Replacing REAR Brake Pads on a '78 GL1000


Step-by-step tutorials on how to maintain and fix your GL1000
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Mean Wing
Posts: 33
Joined: Mon Aug 31, 2015 9:46 am
Location: Fayetteville, GA
Motorcycle: 1978 Honda GL1000 (K3)
2002 Honda GL1800

Replacing REAR Brake Pads on a '78 GL1000

Postby Mean Wing » Sun Aug 07, 2016 8:09 am



To begin this process, see my Removing REAR Tire & Replacing Brake Pads on a '78 GL1000 post first. This will assist you in getting the rear tire off the bike and out of the way. NOTE: Do not disconnect the hydraulic line!

1. Remove black plastic brake pad inspection cover, on top of the brake assembly. This cover just snaps into place, held in by some tabs.

2. From the right side of the bike, and with the Brake Caliper assembly turned on its side, remove the two (2) side bolts that hold the two halves of the calipers together.


3. Lift off right brake pad caliper assembly (side with bleeder valve). The hole at the top right is how fluid transfers from the hydraulic line half to the bleeder valve half. CAUTION: Both halves contain residual DOT 3 brake fluid. Do not let this fluid leak onto painted surfaces or plastic parts!


4. Note the position and direction of the brake pad assembly and its components, so as not to replace them incorrectly. Slide the entire brake pad assembly (and slider pins) out of the left caliper.


5. Wipe dust and dirt from the caliper (piston) halves. Do not damage the black rubber dust boot (ring)! Check for signs of leakage around the boot. If the rubber boot is cracked or leaking, completely disassemble and inspect the caliper assembly for damage.

6. Using a "C-clamp" and one of the old brake pads, push the pistons completely back into their bores. On the right half, open bleeder valve as necessary. CAUTION: DOT 3 brake fluid will be released through the transfer holes of each half when you begin to apply pressure to the respective pistons! Cover this area with an old rag so the the fluid does not squirt out and onto painted or plastic surfaces.


7. Using #0 steel wool, or fine sand paper, clean the slider pins until they are smooth and shiny, then coat them with high-temp automotive grease. Reassemble the brake pad assembly with the new pads. In my case, I purchased a set of EBC FA32 Organic Brake pads online.


8. Install the brake pad assembly into the left caliper body. Install right caliper assembly and secure with the retaining bolts. Install black plastic pad inspection cover. Install rear wheel and brake caliper assembly onto disc. Flush or bleed rear brake system reservoir. CAUTION: It may take up to 1,000 miles of driving before new brake pads have contoured to ridges in the disc, making them less effective for a time.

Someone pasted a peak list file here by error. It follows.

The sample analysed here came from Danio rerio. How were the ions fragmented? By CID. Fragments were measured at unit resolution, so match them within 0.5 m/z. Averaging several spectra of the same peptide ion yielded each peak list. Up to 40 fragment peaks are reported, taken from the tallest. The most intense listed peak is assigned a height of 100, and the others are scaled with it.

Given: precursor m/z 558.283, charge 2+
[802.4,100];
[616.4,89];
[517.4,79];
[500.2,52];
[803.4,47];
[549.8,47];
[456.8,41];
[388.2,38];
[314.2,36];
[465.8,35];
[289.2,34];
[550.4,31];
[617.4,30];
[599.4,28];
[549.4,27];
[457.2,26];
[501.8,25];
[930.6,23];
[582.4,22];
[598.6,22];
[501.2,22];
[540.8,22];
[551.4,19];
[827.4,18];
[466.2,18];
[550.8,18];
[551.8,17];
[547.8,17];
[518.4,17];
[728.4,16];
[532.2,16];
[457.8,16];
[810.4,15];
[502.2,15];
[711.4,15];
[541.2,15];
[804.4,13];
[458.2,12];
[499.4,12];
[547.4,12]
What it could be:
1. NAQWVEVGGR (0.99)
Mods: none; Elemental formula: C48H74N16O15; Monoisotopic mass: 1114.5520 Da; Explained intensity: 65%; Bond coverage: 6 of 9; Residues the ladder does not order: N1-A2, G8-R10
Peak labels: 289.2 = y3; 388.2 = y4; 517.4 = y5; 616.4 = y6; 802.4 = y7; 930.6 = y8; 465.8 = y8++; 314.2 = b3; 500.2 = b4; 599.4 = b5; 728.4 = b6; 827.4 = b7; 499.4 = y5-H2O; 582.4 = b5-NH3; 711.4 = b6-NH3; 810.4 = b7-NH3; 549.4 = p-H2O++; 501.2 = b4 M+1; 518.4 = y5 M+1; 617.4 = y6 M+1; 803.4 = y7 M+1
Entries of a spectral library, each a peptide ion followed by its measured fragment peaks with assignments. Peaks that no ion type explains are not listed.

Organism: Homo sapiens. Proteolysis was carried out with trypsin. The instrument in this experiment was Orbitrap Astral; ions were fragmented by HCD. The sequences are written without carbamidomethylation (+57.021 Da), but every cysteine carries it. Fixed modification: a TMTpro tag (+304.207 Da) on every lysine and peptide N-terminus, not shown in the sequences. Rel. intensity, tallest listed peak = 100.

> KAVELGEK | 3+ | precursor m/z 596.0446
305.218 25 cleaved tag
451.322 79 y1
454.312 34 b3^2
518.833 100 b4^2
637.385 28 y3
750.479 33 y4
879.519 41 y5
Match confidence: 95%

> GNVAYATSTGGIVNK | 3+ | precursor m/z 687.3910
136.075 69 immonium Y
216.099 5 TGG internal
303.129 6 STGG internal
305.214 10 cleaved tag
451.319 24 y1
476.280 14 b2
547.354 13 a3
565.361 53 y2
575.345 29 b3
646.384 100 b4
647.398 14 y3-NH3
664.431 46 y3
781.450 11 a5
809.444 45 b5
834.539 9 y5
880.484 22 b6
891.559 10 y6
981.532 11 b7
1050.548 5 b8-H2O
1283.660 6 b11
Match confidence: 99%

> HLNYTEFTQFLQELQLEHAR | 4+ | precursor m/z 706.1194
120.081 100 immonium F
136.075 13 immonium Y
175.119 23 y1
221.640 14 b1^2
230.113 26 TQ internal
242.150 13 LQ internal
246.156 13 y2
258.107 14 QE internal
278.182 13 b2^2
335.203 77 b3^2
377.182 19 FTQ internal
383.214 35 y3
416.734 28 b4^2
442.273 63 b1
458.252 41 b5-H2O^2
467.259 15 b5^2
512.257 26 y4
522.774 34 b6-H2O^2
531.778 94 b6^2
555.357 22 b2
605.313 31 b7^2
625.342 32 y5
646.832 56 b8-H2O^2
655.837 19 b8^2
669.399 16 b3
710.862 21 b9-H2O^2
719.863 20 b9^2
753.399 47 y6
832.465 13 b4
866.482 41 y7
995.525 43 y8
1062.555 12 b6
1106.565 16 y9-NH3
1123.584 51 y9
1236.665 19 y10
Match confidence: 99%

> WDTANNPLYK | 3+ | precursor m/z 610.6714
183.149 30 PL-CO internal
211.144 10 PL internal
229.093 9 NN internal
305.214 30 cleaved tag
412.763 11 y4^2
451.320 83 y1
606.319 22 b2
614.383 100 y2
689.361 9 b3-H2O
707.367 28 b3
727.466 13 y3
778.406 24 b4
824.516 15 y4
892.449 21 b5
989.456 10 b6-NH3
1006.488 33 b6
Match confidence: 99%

unkle buckie
Posts: 11
Joined: Fri Jul 25, 2014 12:36 am
Location: Vancouver, British Columbia, Canada
Motorcycle: 1979 GL 1000

Re: Replacing REAR Brake Pads on a '78 GL1000

Postby unkle buckie » Sat Oct 01, 2016 10:53 am

great article, very helpful. just did mine with the rear wheel in place, but if i'd read your other article first to see how easy rear wheel removal was...

User avatar
Mean Wing
Posts: 33
Joined: Mon Aug 31, 2015 9:46 am
Location: Fayetteville, GA
Motorcycle: 1978 Honda GL1000 (K3)
2002 Honda GL1800

Re: Replacing REAR Brake Pads on a '78 GL1000

Postby Mean Wing » Sat Oct 01, 2016 5:19 pm

Unkle Buckie,

Glad it helped! Unlike most members of this site, I need all the assistance I can get (i.e., new to motorcycle maintenance and mechanics). So, as I attempt new tasks, my goal is to pass on what I've learned . . . :D

unkle buckie
Posts: 11
Joined: Fri Jul 25, 2014 12:36 am
Location: Vancouver, British Columbia, Canada
Motorcycle: 1979 GL 1000

Re: Replacing REAR Brake Pads on a '78 GL1000

Postby unkle buckie » Sat Oct 01, 2016 9:34 pm

very noble of you mate. good for you. i'm in a similar position, mechanic wise. i've cleaned more bikes than i've worked on, but there was just something about this old gal ('79 gl1000) that made me want to get 'hands on.' been a few bloody knuckles as a consequence, but knowing that i've done it because of the advice (and the time taken to explain,) by the people on this site and others like it, gives me an enormous sensation of personal satisfaction. i feel more competent diagnosing too, because i can check through the wealth of info available. not everyone was born with a spanner in their hands, or had a dad available, so on their collective behalf, cheers !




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